FRANKFORT — Frankfort is known more for gridlock than harmony, but on the final nights of the 2013 General Assembly there it was: a soft siren voice softly singing “Keep On The Sunny Side of Life.”
Just inside a tiny office just off the Senate floor, Bethany Fugal, 15, of Lawrenceburg, sat in her blue Constitutional Page’s Blazer, khaki skirt, a guitar across her crossed legs. On the couch opposite Bethany, her mother, Annette Fugal, strummed a mandolin while Roger Bondurant – a cameraman for Kentucky Education Television and well-known Lexington musician – played guitar.
Incongruent as the scene may have looked to someone watching the tense negotiations of legislators, it’s sort of a tradition. Former state Sen. and Republican Floor Leader Dan Kelly routinely retreated to his office to play “good old-timey music” during recesses and delays in legislative matters. Often accompanying him were Bondurant and Annette Fugal and one or more of her children.
It was Kelly who arranged for Bethany to work as a page in the Senate and who gave Bethany her first guitar lesson. Kelly is now a circuit judge in Washington County, but the Fugals are still making music.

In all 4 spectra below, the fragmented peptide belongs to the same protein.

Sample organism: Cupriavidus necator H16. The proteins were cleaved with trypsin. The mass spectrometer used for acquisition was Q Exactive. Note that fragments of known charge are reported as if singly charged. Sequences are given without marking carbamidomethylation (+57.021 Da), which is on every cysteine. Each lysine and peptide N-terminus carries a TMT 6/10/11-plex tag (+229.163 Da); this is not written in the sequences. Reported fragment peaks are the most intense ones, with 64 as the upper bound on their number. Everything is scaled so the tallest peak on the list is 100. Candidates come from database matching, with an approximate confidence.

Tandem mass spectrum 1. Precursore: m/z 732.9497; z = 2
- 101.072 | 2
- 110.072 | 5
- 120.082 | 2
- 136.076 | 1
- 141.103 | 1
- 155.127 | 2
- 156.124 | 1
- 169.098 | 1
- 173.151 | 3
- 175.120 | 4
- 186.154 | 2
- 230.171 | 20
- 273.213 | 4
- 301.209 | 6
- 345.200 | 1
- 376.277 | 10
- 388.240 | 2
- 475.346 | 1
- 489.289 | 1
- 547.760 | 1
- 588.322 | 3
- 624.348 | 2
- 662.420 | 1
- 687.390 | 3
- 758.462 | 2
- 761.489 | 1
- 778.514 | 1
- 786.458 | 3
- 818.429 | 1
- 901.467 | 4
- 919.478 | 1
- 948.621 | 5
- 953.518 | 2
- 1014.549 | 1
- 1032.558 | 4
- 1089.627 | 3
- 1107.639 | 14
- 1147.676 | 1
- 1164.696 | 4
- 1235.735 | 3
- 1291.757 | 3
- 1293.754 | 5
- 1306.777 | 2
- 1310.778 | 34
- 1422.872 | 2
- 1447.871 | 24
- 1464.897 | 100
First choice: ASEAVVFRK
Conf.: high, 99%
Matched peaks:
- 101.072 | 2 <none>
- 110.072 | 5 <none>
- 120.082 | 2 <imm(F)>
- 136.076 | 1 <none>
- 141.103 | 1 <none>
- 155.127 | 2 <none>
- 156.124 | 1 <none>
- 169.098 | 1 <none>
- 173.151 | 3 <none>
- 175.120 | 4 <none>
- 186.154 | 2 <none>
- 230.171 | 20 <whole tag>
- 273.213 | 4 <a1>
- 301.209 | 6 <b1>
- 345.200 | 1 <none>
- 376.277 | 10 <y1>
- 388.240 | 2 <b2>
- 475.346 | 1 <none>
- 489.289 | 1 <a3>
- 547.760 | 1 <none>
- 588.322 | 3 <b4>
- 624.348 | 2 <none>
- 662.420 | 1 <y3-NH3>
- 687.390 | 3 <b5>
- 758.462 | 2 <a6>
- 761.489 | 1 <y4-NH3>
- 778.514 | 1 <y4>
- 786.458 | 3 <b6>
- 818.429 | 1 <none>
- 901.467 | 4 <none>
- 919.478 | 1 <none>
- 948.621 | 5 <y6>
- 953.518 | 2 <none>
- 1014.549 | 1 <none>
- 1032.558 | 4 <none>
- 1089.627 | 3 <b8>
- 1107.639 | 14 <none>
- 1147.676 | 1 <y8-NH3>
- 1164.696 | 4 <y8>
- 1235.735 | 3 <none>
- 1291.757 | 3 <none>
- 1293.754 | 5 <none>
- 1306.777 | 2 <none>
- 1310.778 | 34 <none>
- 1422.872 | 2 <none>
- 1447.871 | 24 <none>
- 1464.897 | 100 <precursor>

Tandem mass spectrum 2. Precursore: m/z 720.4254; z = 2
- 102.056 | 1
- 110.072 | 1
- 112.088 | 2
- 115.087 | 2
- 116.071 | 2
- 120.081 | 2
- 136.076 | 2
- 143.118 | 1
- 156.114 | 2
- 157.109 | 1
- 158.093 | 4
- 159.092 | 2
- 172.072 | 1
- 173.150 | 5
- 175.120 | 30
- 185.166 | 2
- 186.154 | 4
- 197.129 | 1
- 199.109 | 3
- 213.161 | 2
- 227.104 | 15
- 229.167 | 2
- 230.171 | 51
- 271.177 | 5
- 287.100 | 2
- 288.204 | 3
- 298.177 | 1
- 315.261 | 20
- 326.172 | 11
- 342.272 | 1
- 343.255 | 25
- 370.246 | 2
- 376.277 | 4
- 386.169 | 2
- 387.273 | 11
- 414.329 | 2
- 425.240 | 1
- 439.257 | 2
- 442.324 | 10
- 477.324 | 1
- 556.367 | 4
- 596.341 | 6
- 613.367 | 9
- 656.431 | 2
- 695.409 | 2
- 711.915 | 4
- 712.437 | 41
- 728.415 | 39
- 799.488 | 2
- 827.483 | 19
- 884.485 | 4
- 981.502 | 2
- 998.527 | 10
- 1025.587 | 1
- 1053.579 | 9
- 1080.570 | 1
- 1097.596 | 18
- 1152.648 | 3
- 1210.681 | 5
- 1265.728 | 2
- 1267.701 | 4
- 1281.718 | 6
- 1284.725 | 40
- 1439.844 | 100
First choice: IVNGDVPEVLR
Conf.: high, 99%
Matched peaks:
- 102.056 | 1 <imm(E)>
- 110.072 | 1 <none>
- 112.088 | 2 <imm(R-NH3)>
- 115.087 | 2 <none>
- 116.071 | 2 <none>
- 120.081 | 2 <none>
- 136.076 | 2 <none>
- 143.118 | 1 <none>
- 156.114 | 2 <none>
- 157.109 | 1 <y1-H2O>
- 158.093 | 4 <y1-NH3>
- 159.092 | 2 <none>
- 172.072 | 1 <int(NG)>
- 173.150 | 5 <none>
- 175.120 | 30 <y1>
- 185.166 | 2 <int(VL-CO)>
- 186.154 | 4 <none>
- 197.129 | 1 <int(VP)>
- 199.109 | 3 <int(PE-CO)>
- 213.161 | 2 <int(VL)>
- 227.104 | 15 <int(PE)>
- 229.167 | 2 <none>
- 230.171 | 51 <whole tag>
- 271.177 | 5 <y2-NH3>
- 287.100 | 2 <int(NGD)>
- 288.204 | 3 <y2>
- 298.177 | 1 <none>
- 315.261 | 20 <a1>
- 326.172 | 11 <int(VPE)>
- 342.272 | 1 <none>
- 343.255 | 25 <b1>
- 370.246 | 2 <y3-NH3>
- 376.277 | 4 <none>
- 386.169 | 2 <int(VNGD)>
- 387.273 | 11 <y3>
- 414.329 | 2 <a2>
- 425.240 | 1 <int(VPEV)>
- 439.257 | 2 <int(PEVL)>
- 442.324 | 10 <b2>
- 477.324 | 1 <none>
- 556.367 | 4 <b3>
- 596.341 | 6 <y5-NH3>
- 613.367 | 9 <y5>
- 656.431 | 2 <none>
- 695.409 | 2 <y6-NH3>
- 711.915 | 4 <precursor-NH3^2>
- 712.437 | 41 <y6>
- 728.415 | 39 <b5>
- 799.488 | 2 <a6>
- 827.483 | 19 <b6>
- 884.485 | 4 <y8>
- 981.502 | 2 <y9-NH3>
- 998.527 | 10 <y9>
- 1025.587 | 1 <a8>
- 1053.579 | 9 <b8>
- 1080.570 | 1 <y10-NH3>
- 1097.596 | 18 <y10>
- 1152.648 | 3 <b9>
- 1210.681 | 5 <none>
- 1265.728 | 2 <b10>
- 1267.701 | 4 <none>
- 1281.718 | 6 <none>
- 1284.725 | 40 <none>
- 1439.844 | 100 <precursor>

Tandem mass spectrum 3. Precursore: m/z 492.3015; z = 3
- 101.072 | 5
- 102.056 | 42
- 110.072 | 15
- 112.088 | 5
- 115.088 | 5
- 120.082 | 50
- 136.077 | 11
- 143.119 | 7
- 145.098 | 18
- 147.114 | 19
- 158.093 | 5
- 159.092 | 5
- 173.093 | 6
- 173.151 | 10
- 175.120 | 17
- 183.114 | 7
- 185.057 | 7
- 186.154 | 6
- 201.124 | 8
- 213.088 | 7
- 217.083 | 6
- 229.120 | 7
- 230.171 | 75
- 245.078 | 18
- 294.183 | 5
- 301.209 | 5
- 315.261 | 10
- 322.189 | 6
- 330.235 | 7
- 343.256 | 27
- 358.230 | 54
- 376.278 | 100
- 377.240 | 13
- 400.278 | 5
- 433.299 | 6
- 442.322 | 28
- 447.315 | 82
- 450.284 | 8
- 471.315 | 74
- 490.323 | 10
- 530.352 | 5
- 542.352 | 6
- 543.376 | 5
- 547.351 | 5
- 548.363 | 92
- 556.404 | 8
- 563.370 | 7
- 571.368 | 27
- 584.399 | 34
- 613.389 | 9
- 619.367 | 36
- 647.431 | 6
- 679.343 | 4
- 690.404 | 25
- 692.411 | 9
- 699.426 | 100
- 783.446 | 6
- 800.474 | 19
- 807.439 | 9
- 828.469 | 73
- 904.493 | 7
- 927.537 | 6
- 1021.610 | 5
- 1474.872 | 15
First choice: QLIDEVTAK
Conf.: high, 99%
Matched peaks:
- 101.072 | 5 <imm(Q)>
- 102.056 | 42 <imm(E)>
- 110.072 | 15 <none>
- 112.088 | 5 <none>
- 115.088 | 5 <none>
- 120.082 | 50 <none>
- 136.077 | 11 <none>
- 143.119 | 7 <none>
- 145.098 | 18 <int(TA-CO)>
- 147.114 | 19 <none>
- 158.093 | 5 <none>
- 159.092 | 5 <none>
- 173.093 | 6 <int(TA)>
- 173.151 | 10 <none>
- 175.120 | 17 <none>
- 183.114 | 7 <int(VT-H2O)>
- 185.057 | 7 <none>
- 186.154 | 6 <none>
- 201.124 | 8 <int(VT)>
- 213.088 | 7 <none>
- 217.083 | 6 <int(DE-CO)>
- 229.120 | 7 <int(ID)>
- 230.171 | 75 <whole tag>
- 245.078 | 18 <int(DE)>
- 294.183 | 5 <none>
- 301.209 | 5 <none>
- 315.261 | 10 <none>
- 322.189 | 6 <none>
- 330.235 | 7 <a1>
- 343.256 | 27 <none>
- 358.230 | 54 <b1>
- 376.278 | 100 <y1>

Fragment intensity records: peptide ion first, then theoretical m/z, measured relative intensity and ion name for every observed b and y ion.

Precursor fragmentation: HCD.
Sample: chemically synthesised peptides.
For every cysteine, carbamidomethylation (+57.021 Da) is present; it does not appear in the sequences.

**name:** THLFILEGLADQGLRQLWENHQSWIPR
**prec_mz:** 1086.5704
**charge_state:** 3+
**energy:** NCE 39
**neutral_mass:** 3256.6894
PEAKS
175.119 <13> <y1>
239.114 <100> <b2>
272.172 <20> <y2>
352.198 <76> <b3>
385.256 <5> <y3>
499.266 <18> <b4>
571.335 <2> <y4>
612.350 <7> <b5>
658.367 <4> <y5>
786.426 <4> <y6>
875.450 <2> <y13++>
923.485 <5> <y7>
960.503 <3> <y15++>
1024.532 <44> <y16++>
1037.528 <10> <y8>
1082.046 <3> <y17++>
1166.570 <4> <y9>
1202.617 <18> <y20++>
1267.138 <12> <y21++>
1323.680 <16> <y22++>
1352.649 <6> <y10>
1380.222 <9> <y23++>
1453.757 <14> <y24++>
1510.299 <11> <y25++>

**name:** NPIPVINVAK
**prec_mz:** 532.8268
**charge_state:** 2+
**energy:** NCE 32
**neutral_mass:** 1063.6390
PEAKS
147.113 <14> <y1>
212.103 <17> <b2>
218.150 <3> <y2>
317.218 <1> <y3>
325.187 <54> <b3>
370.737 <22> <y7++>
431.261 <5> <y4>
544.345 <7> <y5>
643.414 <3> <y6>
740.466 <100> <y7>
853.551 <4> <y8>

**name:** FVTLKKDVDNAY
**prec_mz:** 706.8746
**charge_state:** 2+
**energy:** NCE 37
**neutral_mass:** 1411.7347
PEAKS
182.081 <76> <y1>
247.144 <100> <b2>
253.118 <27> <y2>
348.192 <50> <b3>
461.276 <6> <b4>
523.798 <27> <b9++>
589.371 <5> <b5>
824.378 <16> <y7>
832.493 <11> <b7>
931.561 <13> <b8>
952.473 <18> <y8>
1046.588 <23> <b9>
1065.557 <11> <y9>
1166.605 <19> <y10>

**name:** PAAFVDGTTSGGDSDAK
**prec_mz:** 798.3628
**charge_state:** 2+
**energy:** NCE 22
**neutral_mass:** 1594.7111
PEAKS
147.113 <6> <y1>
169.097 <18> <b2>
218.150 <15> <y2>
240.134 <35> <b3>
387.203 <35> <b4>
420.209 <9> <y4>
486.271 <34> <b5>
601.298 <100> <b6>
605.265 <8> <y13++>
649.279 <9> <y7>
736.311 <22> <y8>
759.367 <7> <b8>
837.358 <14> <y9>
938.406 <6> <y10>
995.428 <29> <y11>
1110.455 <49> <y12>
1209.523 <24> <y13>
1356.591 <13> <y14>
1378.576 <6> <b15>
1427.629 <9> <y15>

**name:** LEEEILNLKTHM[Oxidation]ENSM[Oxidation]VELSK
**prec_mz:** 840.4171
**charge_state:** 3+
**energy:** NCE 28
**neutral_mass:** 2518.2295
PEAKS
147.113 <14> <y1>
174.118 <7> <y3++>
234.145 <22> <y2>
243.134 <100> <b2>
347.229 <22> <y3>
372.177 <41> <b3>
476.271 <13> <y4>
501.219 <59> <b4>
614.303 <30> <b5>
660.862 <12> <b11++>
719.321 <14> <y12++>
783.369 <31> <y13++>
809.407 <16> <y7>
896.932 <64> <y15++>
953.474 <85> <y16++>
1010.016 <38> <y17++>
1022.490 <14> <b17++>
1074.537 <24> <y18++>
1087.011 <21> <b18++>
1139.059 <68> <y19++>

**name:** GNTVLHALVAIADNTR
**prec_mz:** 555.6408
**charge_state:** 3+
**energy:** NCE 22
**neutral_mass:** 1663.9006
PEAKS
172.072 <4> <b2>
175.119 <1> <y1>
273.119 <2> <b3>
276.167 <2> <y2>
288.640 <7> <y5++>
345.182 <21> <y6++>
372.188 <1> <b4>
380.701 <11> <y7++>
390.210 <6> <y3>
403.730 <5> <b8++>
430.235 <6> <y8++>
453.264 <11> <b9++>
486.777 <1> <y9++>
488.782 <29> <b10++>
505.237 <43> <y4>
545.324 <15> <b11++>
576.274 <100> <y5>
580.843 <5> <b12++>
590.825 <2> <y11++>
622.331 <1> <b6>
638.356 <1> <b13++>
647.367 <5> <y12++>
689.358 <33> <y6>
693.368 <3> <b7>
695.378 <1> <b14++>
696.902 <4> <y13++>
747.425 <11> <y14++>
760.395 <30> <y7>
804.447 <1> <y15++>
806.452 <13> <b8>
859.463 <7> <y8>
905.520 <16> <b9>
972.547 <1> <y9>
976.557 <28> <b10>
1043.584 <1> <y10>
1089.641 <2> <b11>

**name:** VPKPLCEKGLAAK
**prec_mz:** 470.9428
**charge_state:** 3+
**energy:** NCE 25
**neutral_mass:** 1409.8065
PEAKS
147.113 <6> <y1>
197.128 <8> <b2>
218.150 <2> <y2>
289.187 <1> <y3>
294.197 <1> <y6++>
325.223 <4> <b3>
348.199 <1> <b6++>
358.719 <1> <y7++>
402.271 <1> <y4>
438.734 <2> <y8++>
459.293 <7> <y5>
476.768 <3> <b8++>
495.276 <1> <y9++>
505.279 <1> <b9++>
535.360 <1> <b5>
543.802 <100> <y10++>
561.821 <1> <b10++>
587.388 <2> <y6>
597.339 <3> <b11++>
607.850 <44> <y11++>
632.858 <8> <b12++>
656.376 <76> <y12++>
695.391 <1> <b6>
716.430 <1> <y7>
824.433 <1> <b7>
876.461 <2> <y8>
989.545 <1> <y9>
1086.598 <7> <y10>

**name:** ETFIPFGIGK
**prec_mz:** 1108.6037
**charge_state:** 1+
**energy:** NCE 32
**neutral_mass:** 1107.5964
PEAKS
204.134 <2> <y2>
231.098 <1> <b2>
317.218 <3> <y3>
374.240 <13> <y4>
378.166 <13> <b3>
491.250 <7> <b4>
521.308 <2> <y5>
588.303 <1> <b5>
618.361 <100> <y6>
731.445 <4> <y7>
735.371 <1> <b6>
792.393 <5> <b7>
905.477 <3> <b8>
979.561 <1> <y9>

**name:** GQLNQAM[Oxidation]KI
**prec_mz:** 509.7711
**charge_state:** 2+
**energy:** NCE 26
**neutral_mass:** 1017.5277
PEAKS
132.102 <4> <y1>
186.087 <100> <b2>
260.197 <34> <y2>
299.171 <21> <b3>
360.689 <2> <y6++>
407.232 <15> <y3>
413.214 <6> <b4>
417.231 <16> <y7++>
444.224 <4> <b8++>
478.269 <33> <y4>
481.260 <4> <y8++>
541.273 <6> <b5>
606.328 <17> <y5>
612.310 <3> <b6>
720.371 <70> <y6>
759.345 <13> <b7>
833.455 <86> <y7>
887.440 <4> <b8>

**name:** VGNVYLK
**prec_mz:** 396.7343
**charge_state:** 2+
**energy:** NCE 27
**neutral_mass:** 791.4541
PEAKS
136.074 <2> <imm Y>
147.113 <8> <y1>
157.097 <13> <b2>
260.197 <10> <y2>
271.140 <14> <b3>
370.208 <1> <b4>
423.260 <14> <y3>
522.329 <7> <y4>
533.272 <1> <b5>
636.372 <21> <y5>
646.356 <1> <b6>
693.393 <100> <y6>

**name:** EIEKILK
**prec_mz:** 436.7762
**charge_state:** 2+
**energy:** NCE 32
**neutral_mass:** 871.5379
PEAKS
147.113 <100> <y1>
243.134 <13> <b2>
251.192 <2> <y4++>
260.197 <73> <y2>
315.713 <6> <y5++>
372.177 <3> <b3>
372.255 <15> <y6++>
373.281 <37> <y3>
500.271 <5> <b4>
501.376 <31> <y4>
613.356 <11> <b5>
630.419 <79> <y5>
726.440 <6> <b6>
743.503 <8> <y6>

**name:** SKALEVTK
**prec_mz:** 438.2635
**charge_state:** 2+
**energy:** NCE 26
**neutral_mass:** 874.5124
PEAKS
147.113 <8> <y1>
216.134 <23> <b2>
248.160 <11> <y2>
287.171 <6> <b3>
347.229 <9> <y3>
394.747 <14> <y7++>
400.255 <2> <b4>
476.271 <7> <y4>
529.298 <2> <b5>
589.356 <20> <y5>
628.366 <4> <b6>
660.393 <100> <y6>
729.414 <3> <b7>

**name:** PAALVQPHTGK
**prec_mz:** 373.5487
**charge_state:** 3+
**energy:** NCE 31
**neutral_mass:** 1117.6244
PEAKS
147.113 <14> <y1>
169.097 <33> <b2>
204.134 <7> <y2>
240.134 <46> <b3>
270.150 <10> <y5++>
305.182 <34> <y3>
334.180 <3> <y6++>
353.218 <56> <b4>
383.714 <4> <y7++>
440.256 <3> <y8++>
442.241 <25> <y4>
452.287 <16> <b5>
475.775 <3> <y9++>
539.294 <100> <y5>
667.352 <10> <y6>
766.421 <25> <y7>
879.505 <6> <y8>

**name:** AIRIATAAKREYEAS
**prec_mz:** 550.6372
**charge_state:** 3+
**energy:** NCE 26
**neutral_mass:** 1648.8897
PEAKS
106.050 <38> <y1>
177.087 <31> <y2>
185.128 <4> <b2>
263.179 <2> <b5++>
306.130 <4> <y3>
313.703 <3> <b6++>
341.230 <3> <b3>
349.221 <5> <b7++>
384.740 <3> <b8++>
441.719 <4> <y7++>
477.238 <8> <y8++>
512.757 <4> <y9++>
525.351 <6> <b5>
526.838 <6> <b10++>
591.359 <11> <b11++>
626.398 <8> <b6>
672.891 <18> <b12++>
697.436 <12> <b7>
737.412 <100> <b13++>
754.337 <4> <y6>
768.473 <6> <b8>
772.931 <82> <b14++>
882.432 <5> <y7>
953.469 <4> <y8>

Ask a few questions and the story gets more interesting.
Annette Fugal’s husband, Jens Fugal, works for the Legislative Research Commission. All of their 13 children play music. Kentucky is home but it hasn’t always been, though maybe the Fugals were destined to live here and Bethany destined to come under the spell of that old-timey music.
“Yes, I suppose it is both a genetic and spiritual connection,” Annette Fugal says of the family’s ties to Kentucky where they decided to put down roots – only to find their roots were already here.
The Fugals lived in Utah and California, members of the Church of the Latter Day Saints – Mormons as its members are popularly known. Among the Fugal children were twin sisters who took part in a National Institute of Health study of twins.